With the new year upon us, MLBTR is going through all 30 teams’ remaining needs by division. We’ve already checked in on the NL East, AL West, AL Central, NL Central, and NL West. That leaves the American League East …
Baltimore Orioles [Offseason Outlook]
Outside of dealing away Dylan Bundy, it has been a quiet winter for sophomore GM Mike Elias. There just isn’t much pressing roster-building work to be done for a club that was badly in need of a full rebuild when Elias took the helm.
More than anything, the O’s will spend the next few weeks exploring further trade possibilities. Reliever Mychal Givens and slugger Trey Mancini are obvious candidates to be dealt. Hanser Alberto and a few others could also conceivably be of interest elsewhere.
Other than filling in for any further departures, the O’s still need to add a few pieces — both to keep some standard of MLB capabilities and to seek upside that might be turned into trade capital. The departure of Jonathan Villar leaves an opening at shortstop that hasn’t yet been filled. (Last year’s Rule 5 pick, Richie Martin, ought to get some dearly missed Triple-A seasoning.) The O’s could easily find space for a buy-low option at third base or the corner outfield as well. Adding Kohl Stewart and a pair of Rule 5 hurlers helps the pitching depth picture, but there’s still plenty of room to add arms onto the roster.
Boston Red Sox [Offseason Outlook]
Incoming chief baseball officer Chaim Bloom was tasked with getting the Sox beneath the luxury line but staying competitive. He has taken several steps towards that goal by buying low on Martin Perez and Jose Peraza. Standing alone, however, those deals only add salary to the MLB roster.
It’d be a big surprise at this point if the Boston organization doesn’t swing a significant trade or two over the next several weeks. David Price and Jackie Bradley Jr. seem likeliest to be dealt, though Mookie Betts, J.D. Martinez, Andrew Benintendi, Eduardo Rodriguez, and others probably can’t be ruled out entirely.
Back-filling for any departures will be a top priority. No matter who leaves, Bloom will be hunting for value in the bullpen, eyeing up rotation depth, and exploring bench improvements. The Sox could still stand to add another piece to the first base mix (perhaps a left-handed hitter to pair with Michael Chavis) and are hurting for catching depth. Just how much flexibility Bloom will have to pursue new adds will depend upon how much salary he sheds via trade.
New York Yankees [Offseason Outlook]
The one massive priority of the offseason was achieved when Gerrit Cole went rooting around his parents’ basement to dig up the sign he brought to Yankee Stadium as a kid. (“Mom! Where’s my sign?!?!”) Retaining Brett Gardner and adding Erik Kratz for depth also checked boxes.
Any follow-ups to the Cole signing will surely feel like lesser events. But they could yet make a big impact. The Yanks don’t really need anything, but have dabbled with some elite relievers and may have a major strike up their sleeve. There’s some amount of roster pressure involving young power hitters Miguel Andujar and Clint Frazier, but they are assets the Yanks will surely put to use on the field or via trade. Moving J.A. Happ would help with payroll management.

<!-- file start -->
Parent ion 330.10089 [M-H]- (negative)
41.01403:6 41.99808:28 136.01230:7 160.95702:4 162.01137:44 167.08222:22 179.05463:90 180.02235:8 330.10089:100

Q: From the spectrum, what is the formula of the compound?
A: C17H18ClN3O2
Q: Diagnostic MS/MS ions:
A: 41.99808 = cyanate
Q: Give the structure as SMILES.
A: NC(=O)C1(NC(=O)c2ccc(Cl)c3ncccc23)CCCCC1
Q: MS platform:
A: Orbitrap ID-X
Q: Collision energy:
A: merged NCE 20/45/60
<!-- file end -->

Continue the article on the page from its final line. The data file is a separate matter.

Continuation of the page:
Tampa Bay Rays [Offseason Outlook]
The Rays have not only exemplified, but driven baseball’s de-formalization of roles. Scanning their present roster really drives this fact home. The team is laden with multi-functional players and situational possibilities. This applies to both pitchers and hitters.
In theory, the Rays could add just about any player they like and make it work. Value is paramount. Those considerations explain the team’s pursuit of left-handed-hitting center fielder Shogo Akiyama despite the presence of Kevin Kiermaier, not to mention the addition of countrymate Yoshitomo Tsutsugo, who joins a roster with quite a few other quality lefty bats.
Without any glaring need, per se, the Rays can perhaps be expected to keep doing what they do. We’ve see this organization hammer out somewhat complicated trades involving under-the-radar players time and time again. But we’ve also seen targeted gambles, such as last winter’s wise inking of Charlie Morton. With the powerhouse Yankees cresting, the Rays will need to press hard — and consider going outside of their comfort zone — to add a finishing piece or two to this roster. Given the versatility on hand, just about any high-value opportunity seems plausible.
Toronto Blue Jays [Offseason Outlook]
Public pressure can’t be the sole explanation for the Jays’ big strike for Hyun-Jin Ryu, but it surely played a role. Now that Ryu, Tanner Roark, and others have been installed in a revamped rotation, the front office can breathe a bit easier.
That’s a far sight from declaring this roster a potential winner. But it does seem to have a fair bit of upside in the form of young, elite talent and post-hype bounceback candidates. The position-player unit is littered with names that populated top prospect lists. It’s an ultra high-variance mix, which seems generally appropriate for this stage of the organization’s rebuild.
It’s certainly arguable the Toronto org ought to grab an open-market option or two in favor of some of its preexisting players. The corner outfield seems particularly susceptible of improvement, though the Jays would rather not fully block some of the guys they’ve picked up in recent years. The other interesting area is the bullpen, which is loaded up with uncertainty … and which includes one of the top trade candidates on the market. It’d obviously hurt the team’s 2020 outlook to move Ken Giles, but it’s awfully tough to bypass a return — especially with what appears to be a favorable market situation — for a guy who’ll reach free agency at season’s end.